It might be that Jenna was wronged and that her hard work was not rewarded. It might also be that Jenna didn’t understand the rules of the game that management was playing. All her hard work made her indispensable in her current position. They couldn’t promote her because no one else was working as hard as her, and she was doing the jobs of three people.

Is she right to be upset by that? Absolutely. But her manager doesn’t particularly care, and neither does the person who was promoted. After all, the job is still getting done.

The ability to work on and heal your own resentment will provide significant benefits to your mental and emotional health.

People are flawed, messy creatures who do dumb, sometimes terrible things all the time without giving a second thought to how their actions affect other people.

You absolutely cannot rely on them realizing their mistake, deciding they want to rectify it, and making amends. You’ll spend the rest of your life miserable and angry if you wait for that.

So, we’re going to give you some tips on working on and healing your own resentment.

1. Acknowledge and accept your resentment.

Honesty is the first step toward finding your release from resentment. You need to acknowledge what you’re feeling for what it is.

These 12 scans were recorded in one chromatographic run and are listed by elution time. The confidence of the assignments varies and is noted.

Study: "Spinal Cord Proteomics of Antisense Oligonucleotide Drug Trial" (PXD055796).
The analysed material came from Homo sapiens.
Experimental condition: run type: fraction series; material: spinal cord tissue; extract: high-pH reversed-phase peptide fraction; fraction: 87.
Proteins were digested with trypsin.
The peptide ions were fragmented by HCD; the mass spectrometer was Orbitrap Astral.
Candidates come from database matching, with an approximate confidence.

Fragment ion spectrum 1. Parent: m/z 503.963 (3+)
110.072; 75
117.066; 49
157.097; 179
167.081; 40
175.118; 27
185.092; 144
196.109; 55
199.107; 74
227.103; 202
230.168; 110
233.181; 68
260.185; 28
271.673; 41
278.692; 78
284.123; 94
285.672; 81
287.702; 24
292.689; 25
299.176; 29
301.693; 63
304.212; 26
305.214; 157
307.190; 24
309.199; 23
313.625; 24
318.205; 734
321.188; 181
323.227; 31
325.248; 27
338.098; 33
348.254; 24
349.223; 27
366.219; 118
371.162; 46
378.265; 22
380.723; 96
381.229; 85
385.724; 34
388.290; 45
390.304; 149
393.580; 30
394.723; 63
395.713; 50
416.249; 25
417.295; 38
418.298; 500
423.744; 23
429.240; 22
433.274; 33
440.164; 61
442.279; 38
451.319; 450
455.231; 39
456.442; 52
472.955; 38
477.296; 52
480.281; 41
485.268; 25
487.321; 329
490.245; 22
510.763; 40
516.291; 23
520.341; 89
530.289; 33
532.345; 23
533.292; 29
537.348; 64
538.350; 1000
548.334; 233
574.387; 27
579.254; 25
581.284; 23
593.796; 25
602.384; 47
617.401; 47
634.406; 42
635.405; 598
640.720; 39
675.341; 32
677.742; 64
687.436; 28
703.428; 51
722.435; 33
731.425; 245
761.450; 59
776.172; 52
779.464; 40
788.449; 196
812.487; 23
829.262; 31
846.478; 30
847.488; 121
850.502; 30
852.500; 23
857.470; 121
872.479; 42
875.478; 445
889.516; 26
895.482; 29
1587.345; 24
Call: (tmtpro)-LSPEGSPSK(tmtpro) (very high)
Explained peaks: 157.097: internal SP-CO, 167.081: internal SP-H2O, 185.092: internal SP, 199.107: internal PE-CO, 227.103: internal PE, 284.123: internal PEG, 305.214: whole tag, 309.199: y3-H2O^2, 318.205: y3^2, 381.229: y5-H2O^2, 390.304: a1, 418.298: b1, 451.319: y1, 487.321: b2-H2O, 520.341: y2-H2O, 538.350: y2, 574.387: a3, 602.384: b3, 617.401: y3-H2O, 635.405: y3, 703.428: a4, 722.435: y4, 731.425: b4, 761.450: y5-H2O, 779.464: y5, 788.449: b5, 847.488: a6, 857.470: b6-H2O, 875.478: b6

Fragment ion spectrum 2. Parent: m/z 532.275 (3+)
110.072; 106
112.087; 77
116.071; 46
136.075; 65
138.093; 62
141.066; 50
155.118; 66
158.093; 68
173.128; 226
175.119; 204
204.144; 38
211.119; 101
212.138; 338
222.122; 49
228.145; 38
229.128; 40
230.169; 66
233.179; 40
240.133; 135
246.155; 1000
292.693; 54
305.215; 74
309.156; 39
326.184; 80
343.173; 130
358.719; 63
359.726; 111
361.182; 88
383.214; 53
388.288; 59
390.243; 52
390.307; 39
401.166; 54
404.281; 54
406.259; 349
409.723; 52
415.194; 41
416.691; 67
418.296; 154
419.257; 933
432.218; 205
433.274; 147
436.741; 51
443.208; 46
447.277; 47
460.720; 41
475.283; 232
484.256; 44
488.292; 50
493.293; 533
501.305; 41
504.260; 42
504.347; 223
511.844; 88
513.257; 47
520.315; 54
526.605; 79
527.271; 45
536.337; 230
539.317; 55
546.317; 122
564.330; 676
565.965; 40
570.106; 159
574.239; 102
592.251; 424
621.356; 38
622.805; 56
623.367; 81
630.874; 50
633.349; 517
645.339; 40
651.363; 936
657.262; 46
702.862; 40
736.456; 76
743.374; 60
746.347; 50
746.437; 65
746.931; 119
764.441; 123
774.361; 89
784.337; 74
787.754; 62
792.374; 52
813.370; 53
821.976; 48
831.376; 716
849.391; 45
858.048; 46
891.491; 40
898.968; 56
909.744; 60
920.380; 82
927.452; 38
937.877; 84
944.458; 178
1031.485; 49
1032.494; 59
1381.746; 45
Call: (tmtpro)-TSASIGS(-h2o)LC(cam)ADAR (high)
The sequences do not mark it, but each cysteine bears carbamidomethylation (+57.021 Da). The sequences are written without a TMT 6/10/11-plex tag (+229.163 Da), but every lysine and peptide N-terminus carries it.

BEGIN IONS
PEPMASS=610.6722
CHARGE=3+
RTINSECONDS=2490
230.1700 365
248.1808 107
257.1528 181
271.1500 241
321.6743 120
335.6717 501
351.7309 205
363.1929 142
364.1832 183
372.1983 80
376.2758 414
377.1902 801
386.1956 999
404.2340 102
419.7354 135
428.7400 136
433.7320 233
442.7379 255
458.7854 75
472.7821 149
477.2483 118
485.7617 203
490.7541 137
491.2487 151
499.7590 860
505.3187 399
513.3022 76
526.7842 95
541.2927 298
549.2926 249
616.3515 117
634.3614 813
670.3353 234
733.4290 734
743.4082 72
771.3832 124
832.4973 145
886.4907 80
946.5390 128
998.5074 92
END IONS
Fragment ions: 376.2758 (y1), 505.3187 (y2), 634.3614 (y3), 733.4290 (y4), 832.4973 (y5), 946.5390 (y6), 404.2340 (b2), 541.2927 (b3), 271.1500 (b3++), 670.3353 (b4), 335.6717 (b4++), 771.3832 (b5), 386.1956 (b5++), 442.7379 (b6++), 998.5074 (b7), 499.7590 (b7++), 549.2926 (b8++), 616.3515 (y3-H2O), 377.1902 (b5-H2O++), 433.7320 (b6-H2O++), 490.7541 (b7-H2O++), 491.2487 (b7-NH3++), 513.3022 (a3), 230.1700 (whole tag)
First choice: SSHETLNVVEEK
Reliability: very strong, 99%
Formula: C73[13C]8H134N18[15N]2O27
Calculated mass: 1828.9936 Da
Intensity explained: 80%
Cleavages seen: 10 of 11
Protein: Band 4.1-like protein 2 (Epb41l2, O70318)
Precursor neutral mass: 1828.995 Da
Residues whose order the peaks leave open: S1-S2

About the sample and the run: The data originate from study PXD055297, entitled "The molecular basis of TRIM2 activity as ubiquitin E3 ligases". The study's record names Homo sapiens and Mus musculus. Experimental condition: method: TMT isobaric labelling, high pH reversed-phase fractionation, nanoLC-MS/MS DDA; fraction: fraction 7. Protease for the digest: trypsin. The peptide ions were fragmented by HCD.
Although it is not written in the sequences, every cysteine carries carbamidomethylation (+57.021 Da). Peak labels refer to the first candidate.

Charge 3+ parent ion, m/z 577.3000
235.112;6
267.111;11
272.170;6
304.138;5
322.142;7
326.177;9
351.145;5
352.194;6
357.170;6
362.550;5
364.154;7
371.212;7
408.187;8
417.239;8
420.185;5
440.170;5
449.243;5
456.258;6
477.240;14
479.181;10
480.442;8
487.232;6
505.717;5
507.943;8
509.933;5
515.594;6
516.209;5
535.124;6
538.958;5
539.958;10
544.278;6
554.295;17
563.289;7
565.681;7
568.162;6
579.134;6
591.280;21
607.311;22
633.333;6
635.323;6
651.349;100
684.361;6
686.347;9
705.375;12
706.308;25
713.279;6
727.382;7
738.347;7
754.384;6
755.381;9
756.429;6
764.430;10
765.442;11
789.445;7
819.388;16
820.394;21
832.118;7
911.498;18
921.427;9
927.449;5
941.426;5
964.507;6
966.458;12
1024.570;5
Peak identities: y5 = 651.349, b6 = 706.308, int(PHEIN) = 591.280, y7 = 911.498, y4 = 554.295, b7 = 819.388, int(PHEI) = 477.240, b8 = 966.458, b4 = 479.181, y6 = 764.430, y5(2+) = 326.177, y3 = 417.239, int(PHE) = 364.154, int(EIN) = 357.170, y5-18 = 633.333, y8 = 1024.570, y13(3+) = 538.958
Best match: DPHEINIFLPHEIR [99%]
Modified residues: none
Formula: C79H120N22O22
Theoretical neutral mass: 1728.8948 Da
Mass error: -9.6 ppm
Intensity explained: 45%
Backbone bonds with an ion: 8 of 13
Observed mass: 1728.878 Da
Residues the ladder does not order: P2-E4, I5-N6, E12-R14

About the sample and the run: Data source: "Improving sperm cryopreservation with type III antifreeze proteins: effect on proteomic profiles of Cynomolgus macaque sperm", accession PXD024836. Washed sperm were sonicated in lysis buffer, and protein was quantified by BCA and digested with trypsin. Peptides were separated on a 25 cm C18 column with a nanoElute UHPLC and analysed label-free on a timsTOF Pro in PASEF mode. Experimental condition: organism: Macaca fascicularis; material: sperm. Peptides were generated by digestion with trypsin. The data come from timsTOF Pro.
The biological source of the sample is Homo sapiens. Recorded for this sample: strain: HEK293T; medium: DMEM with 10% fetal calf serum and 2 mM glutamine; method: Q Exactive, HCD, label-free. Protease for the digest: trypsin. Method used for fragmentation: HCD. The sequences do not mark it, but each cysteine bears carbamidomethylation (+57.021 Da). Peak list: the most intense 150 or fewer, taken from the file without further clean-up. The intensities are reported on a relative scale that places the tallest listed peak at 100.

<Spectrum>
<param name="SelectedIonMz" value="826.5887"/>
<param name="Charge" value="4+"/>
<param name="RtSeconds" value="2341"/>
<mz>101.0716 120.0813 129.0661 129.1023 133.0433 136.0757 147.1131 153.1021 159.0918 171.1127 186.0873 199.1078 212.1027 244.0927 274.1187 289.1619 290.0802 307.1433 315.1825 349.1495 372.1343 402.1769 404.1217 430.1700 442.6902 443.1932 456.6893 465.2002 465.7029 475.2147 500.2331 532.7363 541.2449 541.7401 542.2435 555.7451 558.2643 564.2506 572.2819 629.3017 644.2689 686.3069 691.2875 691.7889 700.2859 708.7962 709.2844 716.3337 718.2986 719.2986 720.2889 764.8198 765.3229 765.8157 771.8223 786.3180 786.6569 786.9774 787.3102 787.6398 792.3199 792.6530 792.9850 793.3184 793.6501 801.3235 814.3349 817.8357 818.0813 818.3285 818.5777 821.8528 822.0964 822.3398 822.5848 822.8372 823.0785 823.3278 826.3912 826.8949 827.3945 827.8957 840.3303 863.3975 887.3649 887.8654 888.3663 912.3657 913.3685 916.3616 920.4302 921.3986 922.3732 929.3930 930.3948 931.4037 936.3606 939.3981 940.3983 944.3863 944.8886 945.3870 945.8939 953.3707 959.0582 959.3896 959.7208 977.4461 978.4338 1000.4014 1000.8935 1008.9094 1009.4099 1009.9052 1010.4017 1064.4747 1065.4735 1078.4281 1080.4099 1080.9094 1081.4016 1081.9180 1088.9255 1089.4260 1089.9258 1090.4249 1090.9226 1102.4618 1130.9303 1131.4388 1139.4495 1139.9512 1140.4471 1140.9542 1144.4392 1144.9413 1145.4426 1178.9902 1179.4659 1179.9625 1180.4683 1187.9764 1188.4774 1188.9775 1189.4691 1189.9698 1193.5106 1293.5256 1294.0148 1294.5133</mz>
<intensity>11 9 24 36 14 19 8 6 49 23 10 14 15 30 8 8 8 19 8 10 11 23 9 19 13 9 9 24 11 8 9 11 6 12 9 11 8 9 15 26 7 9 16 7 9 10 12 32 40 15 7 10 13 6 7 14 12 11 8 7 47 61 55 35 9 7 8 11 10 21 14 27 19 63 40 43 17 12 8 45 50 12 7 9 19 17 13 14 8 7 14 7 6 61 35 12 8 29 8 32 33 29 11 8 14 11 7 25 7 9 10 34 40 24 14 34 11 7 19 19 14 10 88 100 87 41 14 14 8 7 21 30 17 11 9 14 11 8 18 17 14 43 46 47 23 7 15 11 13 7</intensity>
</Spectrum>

Something like, “I accept that I am angry and resentful because of xyz thing that happened. It’s unfair, and I shouldn’t have been treated that way.”

Don’t undermine or minimize those feelings. You don’t have to try to explain them away. They are valid, whatever it is you are feeling about the situation.

2. Identify what you can control in the situation.

You are not responsible for the wrong actions of other people. However, we are responsible for how we respond to those actions and what decisions we make.

What about the situation is under your control? What decisions were your responsibility to make?

Instead of leaving, let’s say Peter and Linda patch things up. She ends the affair, goes to counseling, works on their marriage, and decides to rebuild the trust.

About a year later, Linda ends up having another affair that Peter finds out about. On the one hand, it is admirable for Peter to want to heal that rift and come together with his wife.

On the other hand, that was his decision. Linda will need to own her infidelity, but Peter will need to accept what he can control in the situation. All he can control is his own decision on whether or not to try to work things out with his wife, whether it may be successful or not.

Peter had and made a wrong choice to try to fix things with his wife, which is understandable. Many people try to salvage their relationship in that kind of situation, particularly if their lives are intertwined as married couples generally are.

3. Take action on what you can control.

Once you identify what you can control, you can now choose to take action on it.

Sarah might want to confront her mother about how badly she’s been treated. Peter may want to confront and divorce Linda so he can move on with his life. Jenna may just end up looking for a new job to have the upward momentum that she wants.